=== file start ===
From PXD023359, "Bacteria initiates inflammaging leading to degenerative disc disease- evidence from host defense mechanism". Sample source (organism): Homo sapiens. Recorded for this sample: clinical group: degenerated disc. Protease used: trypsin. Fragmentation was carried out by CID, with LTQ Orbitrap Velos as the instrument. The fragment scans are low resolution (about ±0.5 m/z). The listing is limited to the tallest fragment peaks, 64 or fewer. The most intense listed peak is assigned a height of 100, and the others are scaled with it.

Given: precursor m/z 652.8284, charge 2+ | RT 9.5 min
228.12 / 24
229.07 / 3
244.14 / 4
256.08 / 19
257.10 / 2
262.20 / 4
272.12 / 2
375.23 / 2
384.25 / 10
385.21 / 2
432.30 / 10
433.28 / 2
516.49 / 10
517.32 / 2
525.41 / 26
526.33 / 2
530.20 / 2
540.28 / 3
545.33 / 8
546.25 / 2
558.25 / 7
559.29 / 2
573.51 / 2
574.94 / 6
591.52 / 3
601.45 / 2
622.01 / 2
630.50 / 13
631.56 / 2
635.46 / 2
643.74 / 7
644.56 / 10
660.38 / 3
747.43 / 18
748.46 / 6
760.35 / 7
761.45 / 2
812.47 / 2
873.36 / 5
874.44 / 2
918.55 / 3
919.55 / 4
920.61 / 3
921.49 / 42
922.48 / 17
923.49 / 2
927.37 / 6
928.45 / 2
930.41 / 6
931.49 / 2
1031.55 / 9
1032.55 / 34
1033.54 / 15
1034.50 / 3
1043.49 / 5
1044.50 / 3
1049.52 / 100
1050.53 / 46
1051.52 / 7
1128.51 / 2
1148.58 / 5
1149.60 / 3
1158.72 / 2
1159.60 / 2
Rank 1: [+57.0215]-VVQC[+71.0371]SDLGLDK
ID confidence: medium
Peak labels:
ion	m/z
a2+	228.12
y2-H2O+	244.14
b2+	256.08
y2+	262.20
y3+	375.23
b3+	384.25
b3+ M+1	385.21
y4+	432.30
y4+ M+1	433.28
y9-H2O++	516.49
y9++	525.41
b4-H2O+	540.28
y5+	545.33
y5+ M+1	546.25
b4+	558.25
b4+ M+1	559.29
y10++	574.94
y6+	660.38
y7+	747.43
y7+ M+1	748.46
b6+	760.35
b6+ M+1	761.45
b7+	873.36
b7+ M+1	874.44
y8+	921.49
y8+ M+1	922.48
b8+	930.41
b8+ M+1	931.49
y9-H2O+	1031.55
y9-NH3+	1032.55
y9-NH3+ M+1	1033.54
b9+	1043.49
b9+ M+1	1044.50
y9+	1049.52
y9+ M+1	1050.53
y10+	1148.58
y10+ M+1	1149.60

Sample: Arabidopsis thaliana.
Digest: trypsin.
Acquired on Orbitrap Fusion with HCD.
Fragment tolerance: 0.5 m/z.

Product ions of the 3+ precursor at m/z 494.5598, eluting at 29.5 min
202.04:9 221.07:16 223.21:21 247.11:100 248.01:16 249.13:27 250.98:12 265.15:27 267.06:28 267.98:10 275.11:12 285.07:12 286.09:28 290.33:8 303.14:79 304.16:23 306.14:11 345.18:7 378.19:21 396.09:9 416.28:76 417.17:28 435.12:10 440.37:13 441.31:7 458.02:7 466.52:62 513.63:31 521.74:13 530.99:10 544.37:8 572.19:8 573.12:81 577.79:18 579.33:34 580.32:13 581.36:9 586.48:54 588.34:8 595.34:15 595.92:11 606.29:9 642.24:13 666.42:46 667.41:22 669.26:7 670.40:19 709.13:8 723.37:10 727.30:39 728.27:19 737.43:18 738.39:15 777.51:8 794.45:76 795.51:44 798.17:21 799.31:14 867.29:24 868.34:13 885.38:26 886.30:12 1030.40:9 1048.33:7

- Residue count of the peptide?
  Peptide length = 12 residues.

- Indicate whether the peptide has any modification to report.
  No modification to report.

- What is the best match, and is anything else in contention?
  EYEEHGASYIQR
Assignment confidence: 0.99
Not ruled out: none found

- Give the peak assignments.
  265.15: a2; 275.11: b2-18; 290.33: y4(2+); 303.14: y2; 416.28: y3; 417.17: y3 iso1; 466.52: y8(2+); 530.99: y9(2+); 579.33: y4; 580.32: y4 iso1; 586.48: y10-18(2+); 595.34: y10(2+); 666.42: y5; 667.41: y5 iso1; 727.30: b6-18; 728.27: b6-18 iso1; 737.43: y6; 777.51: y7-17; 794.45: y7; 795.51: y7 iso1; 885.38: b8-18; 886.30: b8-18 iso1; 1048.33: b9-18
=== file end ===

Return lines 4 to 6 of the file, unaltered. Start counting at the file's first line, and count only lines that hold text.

229.07 / 3
244.14 / 4
256.08 / 19